Monday, February 22, 2016
Waiting for Guffman (1996) - David Cross #4
Waiting for Guffman is the second in a series of mockumentaries written and/or directed by Christopher Guest, starting with This Is Spinal Tap! (1984), followed by Waiting for Guffman (1996), Best in Show (2000), A Mighty Wind (2003), and For Your Consideration (2006). Christopher Guest stars in this one as Corky St. Clair, a flamboyant former Broadway actor who had moved to the small town of Blaine, Missouri, and is tasked with writing/directing a new play for the town's sesquicentennial celebration. The cast is comprised of local amateurs (and frequent Christopher Guest collaborators), Dr, Pearl, the dentist (Eugene Levy), Dairy Queen waitress Libby Mae Brown (Parker Posey), and husband and wife travel agents, Ron and Shiela Albertson (Fred Willard and Catherine O'Hara). The style is semi-improvised, and usually played dead-pan in only the way people like Levy and Willard can play it. We also get little glimpses of what life in Blaine is like, which is where we get our scene with David Cross, a UFO Expert.
Among Blaine's major accomplishments is having been the first city to have a UFO sighting, and as Cross tells us, the landing site is interesting because it's a circle whose diameter and circumference change, but the radius always remains the same.
The eponymous Guffman is a broadway big shot who is going to attend the premiere of "Red, White & Blaine," and, if they're lucky, take the show to Broadway. Of course, the play is hilarious (for all the wrong reasons), the actors are awful. Blaine itself, the Stool Capital of America, was founded by a group of a group of settlers heading for California, whose leader convinced them that a random spot in Missouri was right off the Pacific coast. One hundred and fifty years later, many of the performers are still trying to get to California, and Hollywood in particular. Perhaps it's this sense that nothing ever happens in Blaine that makes the title of the film so fitting. The townspeople in Waiting for Guffman, have, in some ways, the same sense of pointless and endless waiting as the characters in Waiting for Godot. And, as opposed to, say, This is Spinal Tap!, there is real heart here, and despite their wackiness, you can't help having a lot of sympathy for the characters.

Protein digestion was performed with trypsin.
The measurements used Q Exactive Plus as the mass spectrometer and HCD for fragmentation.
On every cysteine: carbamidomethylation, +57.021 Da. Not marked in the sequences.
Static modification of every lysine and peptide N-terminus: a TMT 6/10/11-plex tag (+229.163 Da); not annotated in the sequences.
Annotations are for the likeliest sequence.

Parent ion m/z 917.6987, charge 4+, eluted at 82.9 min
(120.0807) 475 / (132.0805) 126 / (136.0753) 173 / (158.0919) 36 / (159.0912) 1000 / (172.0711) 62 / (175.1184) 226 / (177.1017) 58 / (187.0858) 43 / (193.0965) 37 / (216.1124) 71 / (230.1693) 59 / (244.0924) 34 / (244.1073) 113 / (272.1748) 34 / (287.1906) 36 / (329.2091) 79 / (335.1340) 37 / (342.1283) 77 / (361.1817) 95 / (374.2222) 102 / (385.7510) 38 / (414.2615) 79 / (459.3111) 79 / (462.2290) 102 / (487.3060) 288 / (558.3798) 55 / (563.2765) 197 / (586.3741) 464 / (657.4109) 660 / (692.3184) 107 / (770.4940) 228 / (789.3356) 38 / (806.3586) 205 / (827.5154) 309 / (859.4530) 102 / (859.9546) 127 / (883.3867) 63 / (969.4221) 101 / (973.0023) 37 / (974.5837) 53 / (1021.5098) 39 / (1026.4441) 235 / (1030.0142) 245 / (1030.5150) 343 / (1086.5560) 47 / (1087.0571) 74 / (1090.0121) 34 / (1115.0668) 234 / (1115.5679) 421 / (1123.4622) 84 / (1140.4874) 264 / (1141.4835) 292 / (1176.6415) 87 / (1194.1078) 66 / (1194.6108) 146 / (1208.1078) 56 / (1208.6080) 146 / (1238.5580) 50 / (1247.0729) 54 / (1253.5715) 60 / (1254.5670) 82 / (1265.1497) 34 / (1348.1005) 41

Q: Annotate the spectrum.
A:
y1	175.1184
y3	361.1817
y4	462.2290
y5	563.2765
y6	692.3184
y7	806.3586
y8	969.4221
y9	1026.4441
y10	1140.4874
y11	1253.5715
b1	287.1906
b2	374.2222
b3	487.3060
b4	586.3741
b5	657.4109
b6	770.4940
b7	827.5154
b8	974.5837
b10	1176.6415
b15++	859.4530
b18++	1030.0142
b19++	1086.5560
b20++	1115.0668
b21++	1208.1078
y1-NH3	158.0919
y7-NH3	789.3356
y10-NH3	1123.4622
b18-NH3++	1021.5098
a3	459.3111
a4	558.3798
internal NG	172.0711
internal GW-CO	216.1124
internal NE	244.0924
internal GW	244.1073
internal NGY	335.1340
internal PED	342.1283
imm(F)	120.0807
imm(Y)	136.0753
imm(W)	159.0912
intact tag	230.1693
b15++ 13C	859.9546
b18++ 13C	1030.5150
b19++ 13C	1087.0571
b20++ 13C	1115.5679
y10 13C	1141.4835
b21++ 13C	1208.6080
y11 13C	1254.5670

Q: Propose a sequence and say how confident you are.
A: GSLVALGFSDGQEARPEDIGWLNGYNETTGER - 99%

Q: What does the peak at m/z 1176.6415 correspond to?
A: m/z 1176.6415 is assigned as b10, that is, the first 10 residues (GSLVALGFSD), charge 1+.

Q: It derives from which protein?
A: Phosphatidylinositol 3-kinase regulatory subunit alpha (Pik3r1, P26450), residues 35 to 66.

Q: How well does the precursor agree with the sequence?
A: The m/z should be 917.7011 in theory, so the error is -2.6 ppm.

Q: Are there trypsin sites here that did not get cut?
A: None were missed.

I'd recommend all of Guest's mockumentaries, and Waiting for Guffman is no exception.